Anne Galloway shares this great quote:
The contemporary media may well provide us with a secondhand sense of the 'global familiar' and also with what we might describe as a set of 'secondhand emotions' about them. But we should still remember that, nonetheless, whatever range of imagery they may be familiar with, for most viewers, their 'horizons of action' that sense of the scale on which they can act meaningfully in the world are still very limited. Moreover, despite all the talk of 'postmodern nomadology', so is most peoples actual experience of geographical mobility. Thus, global cultural forms still have to be made sense of within the context of what, for many people, are still very local forms of life."
Which collides with another thought I've been having recently, which is that the two camps of globalization might be summed up as those who want the goods to flow freely but would like to restrict the flow of ideas, and those who want material flows to be more local, but the global cultural exchange to be more open. But ultimately, as with most things worth thinking about, trying to reduce globalization to any simple dichotomy is, I suspect a waste of time.
For self-sufficiency, there's the old concept of subsidiarity - created I believe by the old Catholic Church. I think it means: "do what you can locally, and let others do the rest".
Bipolar thinking is often useful, as long as you don't believe it's reality.
So how do we turn these concepts into useful ideas?
Although it may be limited, people are actually much more mobile than at previous periods in history. So there is some meat to the myth. Even the humble automobile provides an experience of mobility that surpasses the reality (the reality often being a long commute in heavy traffic; the myth seated in a long string of cultural artifacts like road movies, "On the Road," "The Motorcycle Diaries" etc.)
The "Reader on the Aesthetics of Mobility" (2003), though slanted to the architect/designer/cultural elite - who do tend to get around - gives some recent statistics; there really is more travel these days than there was in the past. Like the future, though, it's not that evenly distributed.
And at the same time, mobility can be physical, due to technologies of transport. It can be material, thanks to infrastructures of logistics. It can be psychic, as a result of the spread of telecommunications (think 'telepresence' in its various forms, from telephone to TV). And it is certainly informational (for lack of a better word) as well as corporate.
That doesn't help with any dichotomies, but I share your suspicions about the value of reductive thinking.
I think we are talking here about 'sphere of attachment' to coin some psychobabble on the spot. The globe trotting consultant is certainly more mobile - but what does he or she really care about -- probably housing values and quality of schools where he or she hangs their hat. It's only a small percentage of people who go global and actually feel loyalty to the people and places they encounter-because they are not there for long. I make exceptions for people who are motivated by things other than straight up profit. And clearly this is strictly looking through the lense of an upper class American globetrotter.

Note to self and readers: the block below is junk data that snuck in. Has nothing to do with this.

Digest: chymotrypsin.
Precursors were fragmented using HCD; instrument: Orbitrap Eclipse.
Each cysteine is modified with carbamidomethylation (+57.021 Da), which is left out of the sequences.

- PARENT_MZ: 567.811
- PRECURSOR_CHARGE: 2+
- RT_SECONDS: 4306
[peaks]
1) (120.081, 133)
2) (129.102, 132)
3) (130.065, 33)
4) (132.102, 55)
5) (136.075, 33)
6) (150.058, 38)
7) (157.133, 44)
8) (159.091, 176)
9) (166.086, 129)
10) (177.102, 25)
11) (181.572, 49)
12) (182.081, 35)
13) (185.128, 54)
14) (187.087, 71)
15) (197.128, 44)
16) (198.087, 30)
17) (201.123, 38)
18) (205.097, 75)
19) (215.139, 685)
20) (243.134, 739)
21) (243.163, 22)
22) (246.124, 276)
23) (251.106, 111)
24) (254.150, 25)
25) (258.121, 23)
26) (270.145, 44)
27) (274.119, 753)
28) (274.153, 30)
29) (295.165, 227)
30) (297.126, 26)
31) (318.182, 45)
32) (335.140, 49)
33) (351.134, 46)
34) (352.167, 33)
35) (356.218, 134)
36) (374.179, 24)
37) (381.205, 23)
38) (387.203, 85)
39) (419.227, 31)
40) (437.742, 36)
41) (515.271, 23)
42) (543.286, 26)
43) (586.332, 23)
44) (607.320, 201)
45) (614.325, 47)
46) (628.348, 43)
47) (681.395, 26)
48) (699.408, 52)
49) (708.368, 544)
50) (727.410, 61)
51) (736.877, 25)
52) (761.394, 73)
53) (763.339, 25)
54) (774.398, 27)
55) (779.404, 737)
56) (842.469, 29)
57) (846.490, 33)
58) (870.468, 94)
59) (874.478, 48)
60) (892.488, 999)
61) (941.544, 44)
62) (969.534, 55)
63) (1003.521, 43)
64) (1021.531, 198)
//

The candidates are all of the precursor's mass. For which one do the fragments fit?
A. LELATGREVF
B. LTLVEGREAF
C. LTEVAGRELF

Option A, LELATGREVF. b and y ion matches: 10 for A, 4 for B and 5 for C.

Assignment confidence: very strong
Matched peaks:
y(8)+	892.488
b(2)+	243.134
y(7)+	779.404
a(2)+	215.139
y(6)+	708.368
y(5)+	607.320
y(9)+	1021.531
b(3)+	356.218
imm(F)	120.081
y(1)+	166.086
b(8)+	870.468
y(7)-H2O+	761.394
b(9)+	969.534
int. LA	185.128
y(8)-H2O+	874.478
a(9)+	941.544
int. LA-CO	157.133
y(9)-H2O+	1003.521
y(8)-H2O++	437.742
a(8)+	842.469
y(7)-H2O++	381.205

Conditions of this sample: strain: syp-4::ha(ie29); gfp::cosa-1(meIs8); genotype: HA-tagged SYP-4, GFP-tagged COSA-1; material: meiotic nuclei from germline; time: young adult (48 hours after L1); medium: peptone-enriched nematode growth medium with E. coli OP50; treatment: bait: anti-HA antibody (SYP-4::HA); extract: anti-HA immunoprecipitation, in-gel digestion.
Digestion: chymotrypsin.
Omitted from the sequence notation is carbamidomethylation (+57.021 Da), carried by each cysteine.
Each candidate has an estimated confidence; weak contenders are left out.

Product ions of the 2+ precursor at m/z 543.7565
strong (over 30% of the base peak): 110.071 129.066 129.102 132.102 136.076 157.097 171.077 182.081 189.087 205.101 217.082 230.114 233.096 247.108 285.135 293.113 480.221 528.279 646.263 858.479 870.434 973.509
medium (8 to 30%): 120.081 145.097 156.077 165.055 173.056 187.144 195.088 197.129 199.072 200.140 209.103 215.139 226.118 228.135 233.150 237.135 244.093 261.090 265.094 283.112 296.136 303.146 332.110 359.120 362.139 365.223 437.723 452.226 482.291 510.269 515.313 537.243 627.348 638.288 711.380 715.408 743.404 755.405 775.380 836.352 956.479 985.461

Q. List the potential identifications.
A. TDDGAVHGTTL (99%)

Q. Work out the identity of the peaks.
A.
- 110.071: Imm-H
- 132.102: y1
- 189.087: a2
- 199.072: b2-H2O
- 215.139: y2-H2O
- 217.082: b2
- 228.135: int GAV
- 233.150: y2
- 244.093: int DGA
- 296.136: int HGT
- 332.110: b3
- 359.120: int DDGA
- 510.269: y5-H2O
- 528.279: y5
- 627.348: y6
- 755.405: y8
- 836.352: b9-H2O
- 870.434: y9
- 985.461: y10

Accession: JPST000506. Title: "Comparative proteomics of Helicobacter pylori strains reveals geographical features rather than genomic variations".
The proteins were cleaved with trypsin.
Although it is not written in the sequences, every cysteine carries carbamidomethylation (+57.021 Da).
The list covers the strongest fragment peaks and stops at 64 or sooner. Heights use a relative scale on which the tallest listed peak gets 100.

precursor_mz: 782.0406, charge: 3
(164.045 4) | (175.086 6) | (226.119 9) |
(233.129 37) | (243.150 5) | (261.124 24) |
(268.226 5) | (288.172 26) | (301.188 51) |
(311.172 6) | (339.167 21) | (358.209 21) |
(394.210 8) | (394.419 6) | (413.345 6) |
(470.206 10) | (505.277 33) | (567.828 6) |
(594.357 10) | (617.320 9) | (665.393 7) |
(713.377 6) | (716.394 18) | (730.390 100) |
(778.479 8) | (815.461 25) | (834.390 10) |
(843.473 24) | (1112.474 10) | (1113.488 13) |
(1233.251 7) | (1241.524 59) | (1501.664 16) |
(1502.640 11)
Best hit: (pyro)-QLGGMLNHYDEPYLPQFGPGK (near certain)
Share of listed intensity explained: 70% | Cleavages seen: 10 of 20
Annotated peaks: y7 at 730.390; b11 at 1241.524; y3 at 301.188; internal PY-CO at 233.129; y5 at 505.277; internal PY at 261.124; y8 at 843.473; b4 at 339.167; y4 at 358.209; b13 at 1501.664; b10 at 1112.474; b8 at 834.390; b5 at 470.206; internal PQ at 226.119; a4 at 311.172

One piece missing from your dichotomy, is that while trade, resources, goods and capital may be free, large amounts of people are not. I know free marketeers are of the mind that free trade will eventually set them free, but I myself am a little dubious about that... our consumerism seems to require large amounts of cheap labor that does not seem to exist so easily under mature democracies.
Agree with you totally. We can not have selective globalization. I take the example of the pharmaceutical industry vis-a-vis globalization. If we believe in free flow of goods and ideas, we can not say that it is illegal to import prescription drugs from Canada, or for that matter, any other country. So all those who are working to keep the drug market from being global are only buying time because of political/financial power. Globalization will actually result in a global market for drugs.
The two camps mentioned that pertain to how global are we, really?
1. Those who want goods to flow freely but would like to restrict the flow of ideas.
2. Those who want material flows to be more local, but the global cultural exchange to be more open.
These two camps dont cover globalization.
To encapsulate globalization, I believe in Thomas Friedmans theory (refer to
http://borderbuster.blogspot.com/2005/05/globalization-is-here-and-its-good.html) that economic interdependence equals prosperity and peace. Ideas flow naturally out of this reliance.